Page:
“Due to political problems in the last three decades, the countries of the region have not invested excessively in the development of infrastructure, so this plan is significant in that domain. Good infrastructure also attracts private investment, which actually accelerates the rate of economic growth and removes infrastructure bottlenecks that slow down or prevent investment. However, you shouldn’t get your hopes up too much, because the amount allocated is quite small. Six billion is divided among the entire region, which has a combined GDP of over 100 billion euros. Also, it’s spread over several years, so it can’t be a major factor in the overall story. Individual projects that would be financed in this way, such as high-speed rail, would certainly be significant. But beyond that, I don’t see the potential to significantly change the whole picture,” concludes Gajić.

Nenad Jevtović, director of the Institute for Innovation Development, agrees with Gajić that the conditions for financing are of a political rather than an economic nature, especially in the sense that it is necessary to fulfill and speed up the negotiations towards the accession to the European Union.

“This type of arrangement should not be confused with the former arrangements we had with the IMF, when it is required to fulfill the reform of a certain public company, reduce the public debt and the like.” In other words, the plan is not related to clear economic parameters, but to alignment with policies and the direction of movement towards the European Union,” says Jevtović.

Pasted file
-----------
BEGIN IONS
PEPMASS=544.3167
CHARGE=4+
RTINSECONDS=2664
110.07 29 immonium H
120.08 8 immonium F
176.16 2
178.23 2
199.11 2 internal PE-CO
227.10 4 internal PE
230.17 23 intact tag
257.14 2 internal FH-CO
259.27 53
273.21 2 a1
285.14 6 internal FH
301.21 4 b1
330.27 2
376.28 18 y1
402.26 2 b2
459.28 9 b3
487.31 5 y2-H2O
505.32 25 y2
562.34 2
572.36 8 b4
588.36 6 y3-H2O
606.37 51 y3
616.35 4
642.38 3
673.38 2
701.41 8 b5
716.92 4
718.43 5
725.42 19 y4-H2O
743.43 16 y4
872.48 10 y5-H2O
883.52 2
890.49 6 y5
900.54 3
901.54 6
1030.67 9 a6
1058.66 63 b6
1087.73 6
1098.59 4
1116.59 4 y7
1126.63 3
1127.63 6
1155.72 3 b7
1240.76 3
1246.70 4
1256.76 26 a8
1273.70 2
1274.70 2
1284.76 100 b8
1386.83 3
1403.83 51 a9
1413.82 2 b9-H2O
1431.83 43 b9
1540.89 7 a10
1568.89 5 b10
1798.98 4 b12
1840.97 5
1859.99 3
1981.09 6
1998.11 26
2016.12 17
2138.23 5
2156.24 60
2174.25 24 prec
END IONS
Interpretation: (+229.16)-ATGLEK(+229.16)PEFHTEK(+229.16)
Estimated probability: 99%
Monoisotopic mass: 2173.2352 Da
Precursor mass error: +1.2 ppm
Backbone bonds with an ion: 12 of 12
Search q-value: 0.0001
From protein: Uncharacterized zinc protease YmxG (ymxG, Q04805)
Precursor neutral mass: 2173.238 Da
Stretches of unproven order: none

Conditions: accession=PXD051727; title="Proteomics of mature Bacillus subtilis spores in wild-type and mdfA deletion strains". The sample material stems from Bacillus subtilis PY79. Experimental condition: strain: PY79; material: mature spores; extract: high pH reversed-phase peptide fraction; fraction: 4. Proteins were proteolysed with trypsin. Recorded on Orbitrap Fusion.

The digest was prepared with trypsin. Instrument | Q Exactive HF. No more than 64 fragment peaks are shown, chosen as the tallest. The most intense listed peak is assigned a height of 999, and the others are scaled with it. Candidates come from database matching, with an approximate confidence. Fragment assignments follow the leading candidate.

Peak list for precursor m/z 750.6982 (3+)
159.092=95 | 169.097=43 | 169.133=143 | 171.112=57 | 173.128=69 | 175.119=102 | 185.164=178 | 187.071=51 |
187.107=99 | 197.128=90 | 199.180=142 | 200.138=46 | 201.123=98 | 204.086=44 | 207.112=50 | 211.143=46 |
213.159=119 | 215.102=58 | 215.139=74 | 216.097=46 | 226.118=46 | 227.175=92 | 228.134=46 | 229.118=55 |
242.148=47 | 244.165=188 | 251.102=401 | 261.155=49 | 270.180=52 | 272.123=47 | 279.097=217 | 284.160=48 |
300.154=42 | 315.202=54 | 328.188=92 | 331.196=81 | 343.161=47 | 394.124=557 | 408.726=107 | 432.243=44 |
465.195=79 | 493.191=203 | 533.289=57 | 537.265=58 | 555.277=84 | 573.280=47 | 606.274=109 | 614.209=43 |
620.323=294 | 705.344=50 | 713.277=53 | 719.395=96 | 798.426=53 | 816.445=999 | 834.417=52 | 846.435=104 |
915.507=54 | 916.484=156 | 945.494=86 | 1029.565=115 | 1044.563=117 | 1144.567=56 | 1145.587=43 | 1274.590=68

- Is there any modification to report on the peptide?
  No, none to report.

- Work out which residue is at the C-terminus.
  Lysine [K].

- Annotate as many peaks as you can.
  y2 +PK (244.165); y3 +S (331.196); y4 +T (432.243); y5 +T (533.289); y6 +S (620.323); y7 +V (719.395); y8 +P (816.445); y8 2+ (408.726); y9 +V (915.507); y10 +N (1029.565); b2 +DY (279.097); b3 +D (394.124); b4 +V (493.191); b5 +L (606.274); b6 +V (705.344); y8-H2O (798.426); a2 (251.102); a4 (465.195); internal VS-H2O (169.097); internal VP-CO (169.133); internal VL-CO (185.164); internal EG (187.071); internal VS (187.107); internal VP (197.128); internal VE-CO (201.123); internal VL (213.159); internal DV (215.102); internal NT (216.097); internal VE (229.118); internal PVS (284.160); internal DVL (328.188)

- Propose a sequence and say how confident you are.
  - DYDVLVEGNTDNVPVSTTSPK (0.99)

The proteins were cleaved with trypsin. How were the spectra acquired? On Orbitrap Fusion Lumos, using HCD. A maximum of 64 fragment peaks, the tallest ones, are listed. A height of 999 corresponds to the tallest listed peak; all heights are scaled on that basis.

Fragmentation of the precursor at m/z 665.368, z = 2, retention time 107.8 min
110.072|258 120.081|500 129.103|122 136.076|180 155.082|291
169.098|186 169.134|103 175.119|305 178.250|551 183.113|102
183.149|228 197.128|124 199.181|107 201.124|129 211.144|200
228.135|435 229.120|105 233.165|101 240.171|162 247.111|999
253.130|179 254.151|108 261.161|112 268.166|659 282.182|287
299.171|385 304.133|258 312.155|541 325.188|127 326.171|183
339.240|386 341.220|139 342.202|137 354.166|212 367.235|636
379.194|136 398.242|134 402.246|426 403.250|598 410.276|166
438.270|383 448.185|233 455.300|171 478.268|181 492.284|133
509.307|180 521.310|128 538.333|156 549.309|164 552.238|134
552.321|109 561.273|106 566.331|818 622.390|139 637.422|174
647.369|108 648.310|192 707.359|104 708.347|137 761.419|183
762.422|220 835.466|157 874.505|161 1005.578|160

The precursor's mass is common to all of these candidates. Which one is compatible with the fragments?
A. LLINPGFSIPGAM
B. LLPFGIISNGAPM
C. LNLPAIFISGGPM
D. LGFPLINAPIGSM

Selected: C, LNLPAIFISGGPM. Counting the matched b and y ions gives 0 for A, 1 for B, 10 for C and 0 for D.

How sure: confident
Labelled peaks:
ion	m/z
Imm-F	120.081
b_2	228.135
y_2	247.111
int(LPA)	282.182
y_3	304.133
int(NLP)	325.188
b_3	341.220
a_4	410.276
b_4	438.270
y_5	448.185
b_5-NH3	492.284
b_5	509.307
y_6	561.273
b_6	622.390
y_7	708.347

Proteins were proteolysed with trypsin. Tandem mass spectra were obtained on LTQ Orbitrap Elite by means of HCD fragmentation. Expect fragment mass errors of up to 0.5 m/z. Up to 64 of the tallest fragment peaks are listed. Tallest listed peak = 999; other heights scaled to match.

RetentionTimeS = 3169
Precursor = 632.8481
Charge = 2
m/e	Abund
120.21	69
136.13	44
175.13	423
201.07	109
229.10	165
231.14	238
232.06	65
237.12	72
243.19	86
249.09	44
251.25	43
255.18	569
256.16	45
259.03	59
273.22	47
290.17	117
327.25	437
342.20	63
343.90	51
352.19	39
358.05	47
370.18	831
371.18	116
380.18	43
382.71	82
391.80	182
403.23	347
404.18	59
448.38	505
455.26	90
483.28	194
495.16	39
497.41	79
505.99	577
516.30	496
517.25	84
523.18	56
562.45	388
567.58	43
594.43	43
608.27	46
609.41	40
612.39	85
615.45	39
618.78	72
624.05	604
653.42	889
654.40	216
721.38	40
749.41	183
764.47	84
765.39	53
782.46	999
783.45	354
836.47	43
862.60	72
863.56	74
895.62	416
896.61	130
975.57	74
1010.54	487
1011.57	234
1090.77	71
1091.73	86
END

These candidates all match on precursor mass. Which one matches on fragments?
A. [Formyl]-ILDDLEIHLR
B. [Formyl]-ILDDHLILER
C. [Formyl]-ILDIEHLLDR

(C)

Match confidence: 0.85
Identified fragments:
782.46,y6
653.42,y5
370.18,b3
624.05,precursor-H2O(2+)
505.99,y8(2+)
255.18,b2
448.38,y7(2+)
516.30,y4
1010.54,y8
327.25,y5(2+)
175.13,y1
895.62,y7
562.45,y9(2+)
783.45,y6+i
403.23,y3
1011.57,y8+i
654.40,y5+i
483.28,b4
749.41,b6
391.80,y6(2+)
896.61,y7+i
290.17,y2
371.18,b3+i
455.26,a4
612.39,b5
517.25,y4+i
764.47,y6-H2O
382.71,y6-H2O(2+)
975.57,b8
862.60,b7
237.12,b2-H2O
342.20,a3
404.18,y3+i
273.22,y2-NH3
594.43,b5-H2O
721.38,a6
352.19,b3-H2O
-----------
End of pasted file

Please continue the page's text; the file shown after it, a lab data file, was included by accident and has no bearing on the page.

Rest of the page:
On the other hand, Vučić says that the reforms and the means for their implementation will mean a “dramatic jump” for Serbia in terms of salaries, pensions and living standards.

But our interlocutor is of the opinion that, when it comes to economic trends in the next three years, the growth of wages, pensions and living standards, this instrument will not be the dominant factor, but geopolitical trends will have the greatest influence.

“It will form energy prices and other relationships and chains of value creation in the economy.” The standard will be affected by the movement of inflation and interest rates in the world, and therefore also in our country. And besides, economic activity in Serbia with the influence of Expo. Only after all that, we can state the Growth Plan and the withdrawal of funds that are intended for us and the region through it,” he explains.

We remind you that payments under the Growth Plan for the Western Balkans will be made twice a year , provided that the countries fulfill the qualitative and quantitative steps already specified in the Reform Agendas submitted to the EU.